For example, in the Bureau of Reclamation project has been included in there—it would cost $49,000 for every job that would be created. In the General Services Administration element that's in there—that would be $25,000 per job. And, as I say, there's another one, a billion-dollar program that wouldn't begin until 1985.
So, I just think the answer to recovery has to be—or to unemployment, I should say, is recovery. And anything that adds to the deficit and delays economic recovery is going to set us back far more than any temporary job.
The military bill—the Pentagon asked for less than half of the amount that they've added in this bill in the House for military residence construction. So, there's half of that that wouldn't even be spent.
Q. Well, now, you seem to have made up your mind already. You say if those figures that I mentioned are the figures that actually reach your desk, you would have to veto.
What is there to study then?
The President. Well, the thing is if it contains the things that are originally there; if, on the other hand, they come down with some addition to this that is in another area that you look at and say, "Well, there is a value to this, and while I would prefer that we not increase the budgeting," I would have to look and see, does the value offset the risk of adding this to the deficit?
But when I was talking here, I was talking of the things that we presently know are there. You know, if an orange and an apple went into the conference committee, it might come out a pear.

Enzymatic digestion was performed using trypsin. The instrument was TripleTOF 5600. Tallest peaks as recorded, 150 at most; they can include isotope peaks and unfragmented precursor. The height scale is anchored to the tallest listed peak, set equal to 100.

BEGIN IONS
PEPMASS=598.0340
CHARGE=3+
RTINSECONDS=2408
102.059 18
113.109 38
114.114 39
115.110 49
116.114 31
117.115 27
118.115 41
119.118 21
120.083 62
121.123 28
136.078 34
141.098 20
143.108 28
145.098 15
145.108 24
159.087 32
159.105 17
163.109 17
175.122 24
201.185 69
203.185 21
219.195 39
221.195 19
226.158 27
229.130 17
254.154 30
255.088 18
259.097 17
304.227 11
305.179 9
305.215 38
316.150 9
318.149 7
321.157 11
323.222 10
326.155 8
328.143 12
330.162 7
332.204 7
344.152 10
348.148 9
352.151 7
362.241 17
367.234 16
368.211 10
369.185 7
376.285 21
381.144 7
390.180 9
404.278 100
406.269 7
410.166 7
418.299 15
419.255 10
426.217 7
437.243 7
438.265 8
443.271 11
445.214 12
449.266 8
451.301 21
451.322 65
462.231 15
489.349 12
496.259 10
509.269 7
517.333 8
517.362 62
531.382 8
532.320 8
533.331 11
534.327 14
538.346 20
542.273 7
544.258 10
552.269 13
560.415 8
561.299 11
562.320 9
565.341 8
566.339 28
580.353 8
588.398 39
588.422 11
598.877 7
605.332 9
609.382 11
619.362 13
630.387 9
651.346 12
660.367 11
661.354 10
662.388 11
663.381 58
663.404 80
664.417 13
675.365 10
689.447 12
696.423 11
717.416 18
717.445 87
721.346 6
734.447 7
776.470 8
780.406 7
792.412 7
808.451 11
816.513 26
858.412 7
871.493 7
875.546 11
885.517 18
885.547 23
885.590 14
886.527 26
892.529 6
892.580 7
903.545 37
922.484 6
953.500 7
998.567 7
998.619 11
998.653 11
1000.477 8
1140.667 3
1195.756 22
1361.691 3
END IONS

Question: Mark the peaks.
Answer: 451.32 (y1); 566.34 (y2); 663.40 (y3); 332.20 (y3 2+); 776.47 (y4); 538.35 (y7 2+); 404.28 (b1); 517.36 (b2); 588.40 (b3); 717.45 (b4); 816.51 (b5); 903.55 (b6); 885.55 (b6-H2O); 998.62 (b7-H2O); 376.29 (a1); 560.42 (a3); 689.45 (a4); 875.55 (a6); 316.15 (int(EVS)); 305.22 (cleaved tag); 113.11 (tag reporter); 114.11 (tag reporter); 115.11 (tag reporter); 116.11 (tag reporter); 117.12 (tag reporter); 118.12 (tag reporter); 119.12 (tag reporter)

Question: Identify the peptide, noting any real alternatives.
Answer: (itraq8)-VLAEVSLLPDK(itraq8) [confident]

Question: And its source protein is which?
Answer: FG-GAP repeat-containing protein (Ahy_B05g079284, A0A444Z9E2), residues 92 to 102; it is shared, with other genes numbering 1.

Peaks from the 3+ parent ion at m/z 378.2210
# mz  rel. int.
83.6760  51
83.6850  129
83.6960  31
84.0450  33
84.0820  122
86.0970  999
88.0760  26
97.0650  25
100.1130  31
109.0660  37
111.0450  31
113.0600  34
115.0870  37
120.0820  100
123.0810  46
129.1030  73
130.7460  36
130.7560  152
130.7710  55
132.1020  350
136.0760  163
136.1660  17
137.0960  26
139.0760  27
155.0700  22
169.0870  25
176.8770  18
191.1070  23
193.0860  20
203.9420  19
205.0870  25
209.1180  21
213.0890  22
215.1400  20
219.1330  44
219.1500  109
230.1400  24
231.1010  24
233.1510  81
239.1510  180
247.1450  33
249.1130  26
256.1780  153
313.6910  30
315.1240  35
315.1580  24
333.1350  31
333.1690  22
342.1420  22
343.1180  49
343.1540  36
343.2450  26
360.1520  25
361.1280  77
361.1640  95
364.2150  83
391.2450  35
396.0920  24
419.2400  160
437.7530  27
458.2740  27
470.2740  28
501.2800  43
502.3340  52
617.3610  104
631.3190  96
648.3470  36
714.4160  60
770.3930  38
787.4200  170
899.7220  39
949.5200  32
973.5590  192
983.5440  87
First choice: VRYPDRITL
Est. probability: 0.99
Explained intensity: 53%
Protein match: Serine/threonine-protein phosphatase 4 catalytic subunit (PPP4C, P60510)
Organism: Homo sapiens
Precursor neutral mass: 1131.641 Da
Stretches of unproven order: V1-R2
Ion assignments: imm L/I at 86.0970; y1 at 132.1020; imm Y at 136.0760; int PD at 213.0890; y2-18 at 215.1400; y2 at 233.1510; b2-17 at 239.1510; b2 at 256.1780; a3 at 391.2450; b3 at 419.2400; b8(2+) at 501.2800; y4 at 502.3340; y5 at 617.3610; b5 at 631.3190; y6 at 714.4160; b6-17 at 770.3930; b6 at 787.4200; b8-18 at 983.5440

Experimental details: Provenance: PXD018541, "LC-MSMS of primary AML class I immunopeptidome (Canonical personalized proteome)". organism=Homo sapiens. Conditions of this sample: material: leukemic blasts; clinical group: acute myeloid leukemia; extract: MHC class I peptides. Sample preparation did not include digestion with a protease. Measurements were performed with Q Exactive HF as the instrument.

Q. Mr. President, the continuing resolution will probably also contain the MX proposal, and you've just appointed a commission to look into the basing options for MX. I was wondering, given the complexity of that task, is it realistic to expect them to report by March 1st, or could that date somehow be slipped?
The President. I think it is, because of all the study and research that has gone into this before. This whole thing came about-we asked originally for money to begin the process of building the MX. We don't even have an assembly line for building missiles. That was done away with—the previous administration. And we asked for the right to put them—the first ones off the line—into Minuteman silos, while we continued to study a basing plan. The Congress denied us the right to do this, the ability to do it, and so we continued study. And the dense pack basing mode—and it may still turn out to be the one that has the least warts—there's something wrong with every system. But I was required to come up by December 1st, having selected a basing mode, and this was the best one that we had on hand.